Dawn De Pew Hartog

Diversity leader, firefighter, thriving in chaos.

It takes a special type of person to be a first responder. To witness tragedy, death, injury and unspeakable horror through everything from fires and floods, to accidents and acts of terror. But like many high-stakes vocations, those who choose to take on that responsibility are those who not only also thrive in chaos, but have an unwavering dedication to help their fellow human. Dawn De Pew Hartog is one of those people.

I met Dawn during my time working in communications in the emergency services space, where she was briefly my manager, and also a team leader within the State Control Centre (SCC). Dawn is also not only a volunteer at the Country Fire Authority (CFA), but also her local brigade’s Captain and on the CFA Board. For someone who is immersed in a very intense, often sober environment, Dawn is a bundle of positive energy. Even on the most intense bushfire days or harrowing incidents (we worked together in the Public Information Section at the SCC during the Bourke Street Massacre), she will always be that calming presence to help you get through it.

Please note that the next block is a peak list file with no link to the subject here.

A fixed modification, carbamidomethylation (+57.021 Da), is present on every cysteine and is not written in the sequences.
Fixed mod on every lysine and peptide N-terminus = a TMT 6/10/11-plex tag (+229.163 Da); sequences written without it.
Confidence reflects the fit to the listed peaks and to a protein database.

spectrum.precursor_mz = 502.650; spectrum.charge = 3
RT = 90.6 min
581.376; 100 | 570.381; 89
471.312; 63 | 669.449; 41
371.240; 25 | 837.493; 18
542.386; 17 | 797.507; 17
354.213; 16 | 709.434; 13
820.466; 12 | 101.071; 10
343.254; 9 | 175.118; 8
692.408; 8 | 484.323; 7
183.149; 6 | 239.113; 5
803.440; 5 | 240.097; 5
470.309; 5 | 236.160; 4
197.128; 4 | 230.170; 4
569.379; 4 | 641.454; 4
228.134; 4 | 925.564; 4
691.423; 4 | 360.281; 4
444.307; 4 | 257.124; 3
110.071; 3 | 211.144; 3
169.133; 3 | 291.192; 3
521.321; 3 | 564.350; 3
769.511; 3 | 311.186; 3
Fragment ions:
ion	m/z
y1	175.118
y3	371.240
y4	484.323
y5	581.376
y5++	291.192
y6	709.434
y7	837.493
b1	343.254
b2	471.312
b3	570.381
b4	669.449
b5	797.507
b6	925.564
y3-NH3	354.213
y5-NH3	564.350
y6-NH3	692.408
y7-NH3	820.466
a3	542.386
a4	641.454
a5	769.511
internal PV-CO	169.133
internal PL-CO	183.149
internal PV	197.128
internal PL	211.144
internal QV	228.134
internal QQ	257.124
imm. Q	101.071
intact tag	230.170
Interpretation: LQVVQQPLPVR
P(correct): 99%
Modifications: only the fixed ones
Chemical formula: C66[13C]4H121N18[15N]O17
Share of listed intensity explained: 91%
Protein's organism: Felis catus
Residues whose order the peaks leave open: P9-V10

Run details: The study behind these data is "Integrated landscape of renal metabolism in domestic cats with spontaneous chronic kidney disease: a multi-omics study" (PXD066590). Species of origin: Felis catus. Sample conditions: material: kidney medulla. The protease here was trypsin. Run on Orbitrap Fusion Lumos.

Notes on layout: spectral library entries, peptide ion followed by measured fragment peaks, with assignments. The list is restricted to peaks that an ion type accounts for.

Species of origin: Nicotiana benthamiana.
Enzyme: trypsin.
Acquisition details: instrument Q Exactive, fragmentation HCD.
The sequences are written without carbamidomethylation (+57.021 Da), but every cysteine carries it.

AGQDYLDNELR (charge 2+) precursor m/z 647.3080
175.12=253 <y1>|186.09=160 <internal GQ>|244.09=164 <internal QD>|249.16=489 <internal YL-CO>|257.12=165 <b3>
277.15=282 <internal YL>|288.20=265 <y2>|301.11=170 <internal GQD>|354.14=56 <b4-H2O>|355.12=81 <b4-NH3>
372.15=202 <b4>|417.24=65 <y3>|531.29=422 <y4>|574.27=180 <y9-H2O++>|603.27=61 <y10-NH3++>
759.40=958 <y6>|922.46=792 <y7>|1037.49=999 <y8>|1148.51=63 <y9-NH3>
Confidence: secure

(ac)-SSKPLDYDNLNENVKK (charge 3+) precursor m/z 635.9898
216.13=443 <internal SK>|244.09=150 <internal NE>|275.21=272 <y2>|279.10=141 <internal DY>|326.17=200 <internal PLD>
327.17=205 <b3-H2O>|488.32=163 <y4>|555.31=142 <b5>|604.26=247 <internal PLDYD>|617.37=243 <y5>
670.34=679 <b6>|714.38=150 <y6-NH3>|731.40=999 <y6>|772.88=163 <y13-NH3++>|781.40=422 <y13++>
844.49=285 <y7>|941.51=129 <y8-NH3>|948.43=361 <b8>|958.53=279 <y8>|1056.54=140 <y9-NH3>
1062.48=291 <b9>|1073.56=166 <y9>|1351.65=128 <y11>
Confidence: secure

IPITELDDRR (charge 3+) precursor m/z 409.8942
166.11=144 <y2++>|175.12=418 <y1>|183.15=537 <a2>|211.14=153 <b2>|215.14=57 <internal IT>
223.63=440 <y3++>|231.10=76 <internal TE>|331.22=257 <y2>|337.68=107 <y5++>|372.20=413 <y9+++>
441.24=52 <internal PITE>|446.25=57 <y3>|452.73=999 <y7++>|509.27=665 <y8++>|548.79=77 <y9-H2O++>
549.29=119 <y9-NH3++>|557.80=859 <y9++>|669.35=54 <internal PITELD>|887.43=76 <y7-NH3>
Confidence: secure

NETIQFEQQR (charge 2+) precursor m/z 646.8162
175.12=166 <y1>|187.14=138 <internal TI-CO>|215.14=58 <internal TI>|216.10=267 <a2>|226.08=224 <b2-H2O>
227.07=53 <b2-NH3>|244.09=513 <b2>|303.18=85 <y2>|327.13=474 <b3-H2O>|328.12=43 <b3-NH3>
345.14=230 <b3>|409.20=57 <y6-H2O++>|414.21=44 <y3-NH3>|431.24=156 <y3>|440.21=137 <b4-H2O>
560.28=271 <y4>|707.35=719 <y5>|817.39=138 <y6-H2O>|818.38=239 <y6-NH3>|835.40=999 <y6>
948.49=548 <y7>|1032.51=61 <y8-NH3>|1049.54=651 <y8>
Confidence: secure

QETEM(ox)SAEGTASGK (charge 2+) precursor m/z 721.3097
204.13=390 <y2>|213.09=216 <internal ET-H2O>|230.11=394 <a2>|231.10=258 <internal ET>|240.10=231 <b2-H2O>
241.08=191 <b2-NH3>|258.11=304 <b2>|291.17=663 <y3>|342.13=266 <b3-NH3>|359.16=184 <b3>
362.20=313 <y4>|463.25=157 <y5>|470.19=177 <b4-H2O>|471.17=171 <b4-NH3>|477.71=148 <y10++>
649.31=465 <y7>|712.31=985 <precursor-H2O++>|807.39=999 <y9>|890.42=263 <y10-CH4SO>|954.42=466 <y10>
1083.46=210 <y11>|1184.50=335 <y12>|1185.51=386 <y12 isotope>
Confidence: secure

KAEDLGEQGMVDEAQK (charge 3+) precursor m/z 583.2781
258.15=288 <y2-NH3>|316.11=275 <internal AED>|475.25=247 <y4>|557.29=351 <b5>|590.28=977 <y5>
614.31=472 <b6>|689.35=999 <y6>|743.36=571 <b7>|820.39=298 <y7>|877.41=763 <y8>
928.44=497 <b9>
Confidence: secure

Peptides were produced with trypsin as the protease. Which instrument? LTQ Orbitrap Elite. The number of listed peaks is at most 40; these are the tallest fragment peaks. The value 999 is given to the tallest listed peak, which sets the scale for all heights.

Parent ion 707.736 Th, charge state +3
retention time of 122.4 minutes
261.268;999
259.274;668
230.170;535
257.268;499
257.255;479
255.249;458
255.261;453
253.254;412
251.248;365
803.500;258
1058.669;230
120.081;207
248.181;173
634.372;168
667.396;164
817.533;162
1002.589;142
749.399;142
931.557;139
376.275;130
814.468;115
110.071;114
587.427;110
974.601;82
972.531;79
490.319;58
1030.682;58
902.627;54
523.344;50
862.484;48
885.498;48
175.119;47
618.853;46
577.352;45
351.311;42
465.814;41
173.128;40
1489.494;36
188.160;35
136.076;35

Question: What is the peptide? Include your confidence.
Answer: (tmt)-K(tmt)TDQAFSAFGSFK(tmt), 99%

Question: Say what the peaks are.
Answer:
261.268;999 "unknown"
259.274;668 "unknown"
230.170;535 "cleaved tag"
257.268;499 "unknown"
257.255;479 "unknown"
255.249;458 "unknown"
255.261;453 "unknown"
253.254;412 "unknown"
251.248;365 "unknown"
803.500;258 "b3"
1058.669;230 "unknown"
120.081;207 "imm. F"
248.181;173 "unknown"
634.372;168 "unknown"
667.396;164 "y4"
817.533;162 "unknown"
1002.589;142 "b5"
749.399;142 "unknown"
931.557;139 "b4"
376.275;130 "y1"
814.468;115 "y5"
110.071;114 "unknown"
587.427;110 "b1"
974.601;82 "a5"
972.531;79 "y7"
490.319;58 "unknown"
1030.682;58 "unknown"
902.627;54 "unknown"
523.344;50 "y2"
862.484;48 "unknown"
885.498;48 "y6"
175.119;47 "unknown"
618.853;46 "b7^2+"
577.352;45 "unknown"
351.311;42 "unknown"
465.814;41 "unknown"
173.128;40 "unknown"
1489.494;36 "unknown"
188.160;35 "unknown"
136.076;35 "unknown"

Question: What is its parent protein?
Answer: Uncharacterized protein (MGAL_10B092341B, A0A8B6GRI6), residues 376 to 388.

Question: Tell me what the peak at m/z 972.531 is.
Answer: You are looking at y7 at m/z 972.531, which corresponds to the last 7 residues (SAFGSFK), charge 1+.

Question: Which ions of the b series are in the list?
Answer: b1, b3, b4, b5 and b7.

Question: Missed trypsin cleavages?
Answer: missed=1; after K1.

On top of this, Dawn’s day job is as the Senior Program Manager in Forest Fire Management Victoria’s (FFMVic) Culture and Diversity team, where she is working to bridge the gender gaps across the fire and emergency services space, as well as create greater cultural diversity.

I spoke to Dawn, from what I shall call her forest log cabin, about her journey to the fire frontline, looking after the mental health of yourself and your team in a crisis, and being a female leader in a traditionally male-dominated world.

Dawn De Pew Hartog is…

Dawn is a thinker, who wants to make a positive difference out in the world. Not only for the community and those around me in the emergency services field, but very much in creating a more diverse and a more accepting world, a less labelled world.